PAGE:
Why You Should Take a Break from Social Media

We live in an age where technology rules our everyday lives, and attention is the new currency. In fact, our attention is precisely what keeps many businesses alive, and this is especially true for social media companies like Instagram and Facebook. Like most college students, I indulged in social media and all of its tools, but when I realized the true cost of my attention, I decided to take a much-needed break from the world of likes and retweets. Here’s why you should, too.

 

You’ll gain more free time

    There’s no doubt that college is one of the busiest times of your life. From classes to clubs to other commitments, it can be hard to catch a breath. If you quit social media, you’ll buy yourself more time in the day to complete all your to-dos and possibly gain extra time on top of that. After deleting the Instagram and Snapchat apps from my phone, I was able to finish important things like homework without feeling rushed, while also having extra time to hang out with friends, start a new job, and volunteer at my church. For you, this new freedom could mean more time to work out, watch Netflix, or finally start that book you’ve been meaning to read.

 

You’ll get better sleep

We’re all guilty of staying up too late on social media after telling ourselves we’ll “just quickly check Instagram” before bed. No social media means less screen time, which means less of that harmful blue light that keeps your brain awake when all you want to do is go to sleep. And with deeper, more consistent sleep at night, you’ll have more energy and focused attention to finally be able to absorb everything you’re learning in class.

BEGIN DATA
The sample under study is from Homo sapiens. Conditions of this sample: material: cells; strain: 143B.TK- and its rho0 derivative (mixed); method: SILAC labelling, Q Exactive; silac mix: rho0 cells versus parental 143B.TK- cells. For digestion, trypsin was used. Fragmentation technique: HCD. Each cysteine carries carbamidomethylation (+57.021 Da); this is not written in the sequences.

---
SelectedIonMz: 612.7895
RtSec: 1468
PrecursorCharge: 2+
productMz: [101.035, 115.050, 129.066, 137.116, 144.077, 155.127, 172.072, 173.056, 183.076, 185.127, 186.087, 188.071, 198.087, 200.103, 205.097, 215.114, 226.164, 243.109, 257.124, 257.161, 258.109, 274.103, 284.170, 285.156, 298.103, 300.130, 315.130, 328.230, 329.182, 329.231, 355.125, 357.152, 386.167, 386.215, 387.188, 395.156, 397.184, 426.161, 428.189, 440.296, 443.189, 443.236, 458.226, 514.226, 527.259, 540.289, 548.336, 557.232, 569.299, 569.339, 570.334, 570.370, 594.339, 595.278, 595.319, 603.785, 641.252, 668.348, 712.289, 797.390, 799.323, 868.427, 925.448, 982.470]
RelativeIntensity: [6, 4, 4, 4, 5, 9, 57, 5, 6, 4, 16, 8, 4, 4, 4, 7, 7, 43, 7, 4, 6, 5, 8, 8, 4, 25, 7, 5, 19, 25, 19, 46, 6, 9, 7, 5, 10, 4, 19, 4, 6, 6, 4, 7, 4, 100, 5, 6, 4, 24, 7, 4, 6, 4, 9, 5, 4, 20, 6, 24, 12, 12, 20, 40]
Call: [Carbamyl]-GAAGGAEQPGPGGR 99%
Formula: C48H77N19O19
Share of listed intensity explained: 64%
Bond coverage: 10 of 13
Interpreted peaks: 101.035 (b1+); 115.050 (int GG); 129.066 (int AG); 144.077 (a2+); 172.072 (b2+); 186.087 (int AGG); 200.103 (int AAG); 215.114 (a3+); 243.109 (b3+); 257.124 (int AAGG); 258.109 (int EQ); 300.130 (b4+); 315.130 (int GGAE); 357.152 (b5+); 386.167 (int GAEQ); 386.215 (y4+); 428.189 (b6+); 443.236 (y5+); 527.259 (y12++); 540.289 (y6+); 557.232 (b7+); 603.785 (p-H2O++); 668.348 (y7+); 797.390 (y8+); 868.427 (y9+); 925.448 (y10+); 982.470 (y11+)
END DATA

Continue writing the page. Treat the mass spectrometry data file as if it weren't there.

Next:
Your concentration will be stronger

Aside from the blue light, the bigger problem with social media lies in its innately addictive nature. As humans, our brains are wired to crave that dopamine rush and constant stimulation supplied by likes and comments, which makes it hard to focus completely on one task. Shutting off notifications may sound like a simple solution to this problem, but trust me, I’ve tried that, too. I learned the hard way that the only way to beat dopamine addiction is to cut off its source. By removing social media and its distractions altogether, you won’t be subconsciously wondering how many likes your photo has, and you’ll be able to give your full attention to whatever it is you’re working on.

 

You’ll be more self-confident

If you’ve ever scrolled through someone else’s Instagram page and thought I wish I looked like her, you’re not alone. Or maybe you’ve spent hours editing a single photo for your new post in hopes of meeting your followers’ standards. It’s easy to get stuck in this unhealthy cycle with social media as all it takes is one click of a button for comparison and negative self-talk to seep in and poison our self image. When you delete social media and other people’s likes and comments aren’t there to assure you of your worth, you’ll grow to love the real you, not the you that you portray on your Instagram page. And this, I can promise you from experience, is the most refreshing feeling in the era of Facetune and filters. 

 

Your stress levels will decrease

But, perhaps what the world needs most right now is a chance to relax. With the stress of the pandemic already weighing on our shoulders, we’d all do ourselves a huge favor if we took a break from social media. Though it may feel like your only source of connection right now, just a short break can be enormously restorative to your body and mind. Without that instant stress after posting on Instagram or the pressure of creating the perfect caption, perhaps you can breathe a little easier. And now that most of us are attending class from our computers, unplugging from technology as much as we can may be the smartest decision for our mental and physical well-being.

 

If you’re looking to live a happier and healthier lifestyle, taking a break from social media may be exactly what you need. If you cannot go six months like I did, I urge you to try quitting for a month, a week, a day, even, and I guarantee you will thank yourself later.